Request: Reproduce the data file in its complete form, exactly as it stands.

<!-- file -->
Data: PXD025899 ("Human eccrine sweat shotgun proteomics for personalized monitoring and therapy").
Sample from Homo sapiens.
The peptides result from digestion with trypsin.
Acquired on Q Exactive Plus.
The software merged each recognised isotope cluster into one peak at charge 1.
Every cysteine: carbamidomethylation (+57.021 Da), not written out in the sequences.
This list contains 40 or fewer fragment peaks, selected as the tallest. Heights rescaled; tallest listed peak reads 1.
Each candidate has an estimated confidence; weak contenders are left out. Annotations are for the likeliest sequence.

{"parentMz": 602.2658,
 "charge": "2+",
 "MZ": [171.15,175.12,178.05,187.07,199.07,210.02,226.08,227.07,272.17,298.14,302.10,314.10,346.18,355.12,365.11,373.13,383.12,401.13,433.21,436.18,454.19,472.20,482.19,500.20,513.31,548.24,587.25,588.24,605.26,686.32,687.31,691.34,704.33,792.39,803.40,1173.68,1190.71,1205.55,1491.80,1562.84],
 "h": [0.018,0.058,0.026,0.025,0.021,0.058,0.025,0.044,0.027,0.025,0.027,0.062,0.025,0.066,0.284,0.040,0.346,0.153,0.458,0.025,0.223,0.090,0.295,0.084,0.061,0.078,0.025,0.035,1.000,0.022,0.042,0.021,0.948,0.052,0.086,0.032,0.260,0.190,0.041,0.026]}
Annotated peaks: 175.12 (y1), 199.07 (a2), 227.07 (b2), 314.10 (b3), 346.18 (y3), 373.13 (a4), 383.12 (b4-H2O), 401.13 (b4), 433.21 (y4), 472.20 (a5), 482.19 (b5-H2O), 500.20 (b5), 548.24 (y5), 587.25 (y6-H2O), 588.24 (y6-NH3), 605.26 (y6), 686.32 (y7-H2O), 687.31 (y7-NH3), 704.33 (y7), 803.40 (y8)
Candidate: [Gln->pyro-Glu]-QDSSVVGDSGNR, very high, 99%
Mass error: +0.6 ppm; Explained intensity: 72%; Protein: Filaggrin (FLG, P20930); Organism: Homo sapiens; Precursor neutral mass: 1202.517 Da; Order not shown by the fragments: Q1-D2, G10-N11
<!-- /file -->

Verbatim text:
Data: PXD025899 ("Human eccrine sweat shotgun proteomics for personalized monitoring and therapy").
Sample from Homo sapiens.
The peptides result from digestion with trypsin.
Acquired on Q Exactive Plus.
The software merged each recognised isotope cluster into one peak at charge 1.
Every cysteine: carbamidomethylation (+57.021 Da), not written out in the sequences.
This list contains 40 or fewer fragment peaks, selected as the tallest. Heights rescaled; tallest listed peak reads 1.
Each candidate has an estimated confidence; weak contenders are left out. Annotations are for the likeliest sequence.

{"parentMz": 602.2658,
 "charge": "2+",
 "MZ": [171.15,175.12,178.05,187.07,199.07,210.02,226.08,227.07,272.17,298.14,302.10,314.10,346.18,355.12,365.11,373.13,383.12,401.13,433.21,436.18,454.19,472.20,482.19,500.20,513.31,548.24,587.25,588.24,605.26,686.32,687.31,691.34,704.33,792.39,803.40,1173.68,1190.71,1205.55,1491.80,1562.84],
 "h": [0.018,0.058,0.026,0.025,0.021,0.058,0.025,0.044,0.027,0.025,0.027,0.062,0.025,0.066,0.284,0.040,0.346,0.153,0.458,0.025,0.223,0.090,0.295,0.084,0.061,0.078,0.025,0.035,1.000,0.022,0.042,0.021,0.948,0.052,0.086,0.032,0.260,0.190,0.041,0.026]}
Annotated peaks: 175.12 (y1), 199.07 (a2), 227.07 (b2), 314.10 (b3), 346.18 (y3), 373.13 (a4), 383.12 (b4-H2O), 401.13 (b4), 433.21 (y4), 472.20 (a5), 482.19 (b5-H2O), 500.20 (b5), 548.24 (y5), 587.25 (y6-H2O), 588.24 (y6-NH3), 605.26 (y6), 686.32 (y7-H2O), 687.31 (y7-NH3), 704.33 (y7), 803.40 (y8)
Candidate: [Gln->pyro-Glu]-QDSSVVGDSGNR, very high, 99%
Mass error: +0.6 ppm; Explained intensity: 72%; Protein: Filaggrin (FLG, P20930); Organism: Homo sapiens; Precursor neutral mass: 1202.517 Da; Order not shown by the fragments: Q1-D2, G10-N11